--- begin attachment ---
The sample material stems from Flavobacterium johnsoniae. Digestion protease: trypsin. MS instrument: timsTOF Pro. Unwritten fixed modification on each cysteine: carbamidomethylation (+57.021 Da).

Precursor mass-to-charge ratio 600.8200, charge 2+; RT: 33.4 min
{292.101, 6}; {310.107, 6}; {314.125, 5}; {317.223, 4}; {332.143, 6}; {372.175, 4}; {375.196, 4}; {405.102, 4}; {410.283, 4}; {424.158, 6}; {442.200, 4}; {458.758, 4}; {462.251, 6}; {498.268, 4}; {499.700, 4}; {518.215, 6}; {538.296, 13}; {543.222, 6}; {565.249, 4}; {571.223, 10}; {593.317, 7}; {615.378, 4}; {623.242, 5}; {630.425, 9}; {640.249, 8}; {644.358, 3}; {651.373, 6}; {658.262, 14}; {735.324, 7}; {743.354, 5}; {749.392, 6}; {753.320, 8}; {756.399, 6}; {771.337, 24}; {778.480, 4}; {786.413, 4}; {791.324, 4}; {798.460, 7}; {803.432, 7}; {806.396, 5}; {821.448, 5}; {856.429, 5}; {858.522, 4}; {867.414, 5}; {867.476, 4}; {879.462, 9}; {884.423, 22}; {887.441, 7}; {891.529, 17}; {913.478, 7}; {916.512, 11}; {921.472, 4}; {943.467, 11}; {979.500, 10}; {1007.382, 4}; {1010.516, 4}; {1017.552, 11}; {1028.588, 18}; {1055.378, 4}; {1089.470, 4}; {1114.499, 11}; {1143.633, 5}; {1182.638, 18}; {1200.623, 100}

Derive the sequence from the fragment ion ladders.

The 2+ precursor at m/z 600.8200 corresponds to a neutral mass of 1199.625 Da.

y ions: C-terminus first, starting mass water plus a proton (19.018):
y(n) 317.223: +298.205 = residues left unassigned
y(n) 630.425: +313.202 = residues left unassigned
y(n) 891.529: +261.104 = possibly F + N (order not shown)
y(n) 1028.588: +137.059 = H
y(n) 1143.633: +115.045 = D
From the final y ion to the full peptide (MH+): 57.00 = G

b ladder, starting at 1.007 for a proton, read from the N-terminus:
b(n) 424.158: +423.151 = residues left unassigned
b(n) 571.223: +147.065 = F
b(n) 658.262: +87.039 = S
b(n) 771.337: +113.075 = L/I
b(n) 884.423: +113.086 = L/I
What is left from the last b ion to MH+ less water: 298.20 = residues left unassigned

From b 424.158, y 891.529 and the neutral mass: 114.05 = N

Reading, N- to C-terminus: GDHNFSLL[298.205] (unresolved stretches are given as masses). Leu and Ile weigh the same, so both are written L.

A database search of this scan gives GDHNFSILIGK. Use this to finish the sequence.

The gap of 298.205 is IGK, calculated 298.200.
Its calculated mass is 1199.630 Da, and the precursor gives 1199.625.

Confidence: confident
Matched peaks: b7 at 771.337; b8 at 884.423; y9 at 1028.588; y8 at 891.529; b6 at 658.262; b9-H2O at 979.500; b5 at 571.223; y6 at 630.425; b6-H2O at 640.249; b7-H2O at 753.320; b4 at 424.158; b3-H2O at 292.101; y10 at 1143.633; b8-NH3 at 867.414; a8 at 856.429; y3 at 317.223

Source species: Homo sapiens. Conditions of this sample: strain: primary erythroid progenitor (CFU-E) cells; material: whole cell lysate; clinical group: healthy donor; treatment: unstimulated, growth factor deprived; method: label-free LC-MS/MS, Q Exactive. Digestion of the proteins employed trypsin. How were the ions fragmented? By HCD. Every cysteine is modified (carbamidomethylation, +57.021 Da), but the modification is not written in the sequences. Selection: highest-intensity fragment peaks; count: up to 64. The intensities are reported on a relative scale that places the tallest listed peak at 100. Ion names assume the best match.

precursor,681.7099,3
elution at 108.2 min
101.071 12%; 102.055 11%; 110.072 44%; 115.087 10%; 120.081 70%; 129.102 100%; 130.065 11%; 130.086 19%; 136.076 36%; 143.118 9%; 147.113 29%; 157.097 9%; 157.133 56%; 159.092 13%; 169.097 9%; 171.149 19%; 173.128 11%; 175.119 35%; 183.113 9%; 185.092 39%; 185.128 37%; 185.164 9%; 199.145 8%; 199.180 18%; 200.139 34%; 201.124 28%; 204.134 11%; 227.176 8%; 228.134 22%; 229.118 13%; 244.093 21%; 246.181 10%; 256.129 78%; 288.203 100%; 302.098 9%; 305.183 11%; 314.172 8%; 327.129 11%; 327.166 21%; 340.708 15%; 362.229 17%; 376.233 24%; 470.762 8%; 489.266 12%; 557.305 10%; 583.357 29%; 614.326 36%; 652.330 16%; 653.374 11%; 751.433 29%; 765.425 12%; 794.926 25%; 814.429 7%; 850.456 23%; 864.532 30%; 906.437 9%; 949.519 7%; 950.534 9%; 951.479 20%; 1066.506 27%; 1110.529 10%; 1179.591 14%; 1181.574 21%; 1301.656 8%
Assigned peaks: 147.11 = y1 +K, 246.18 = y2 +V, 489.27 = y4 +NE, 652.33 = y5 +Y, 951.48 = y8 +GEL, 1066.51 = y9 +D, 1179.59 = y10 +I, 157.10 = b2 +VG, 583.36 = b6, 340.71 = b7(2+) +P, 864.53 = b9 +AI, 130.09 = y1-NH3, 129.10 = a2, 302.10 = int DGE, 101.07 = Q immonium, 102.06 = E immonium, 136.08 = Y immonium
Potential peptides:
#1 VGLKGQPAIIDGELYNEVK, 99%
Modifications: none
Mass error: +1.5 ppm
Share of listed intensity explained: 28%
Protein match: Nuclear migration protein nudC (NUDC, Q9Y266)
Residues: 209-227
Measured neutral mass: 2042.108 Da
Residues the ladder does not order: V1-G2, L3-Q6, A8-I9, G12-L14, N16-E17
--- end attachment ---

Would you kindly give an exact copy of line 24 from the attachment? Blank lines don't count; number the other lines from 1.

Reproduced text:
Its calculated mass is 1199.630 Da, and the precursor gives 1199.625.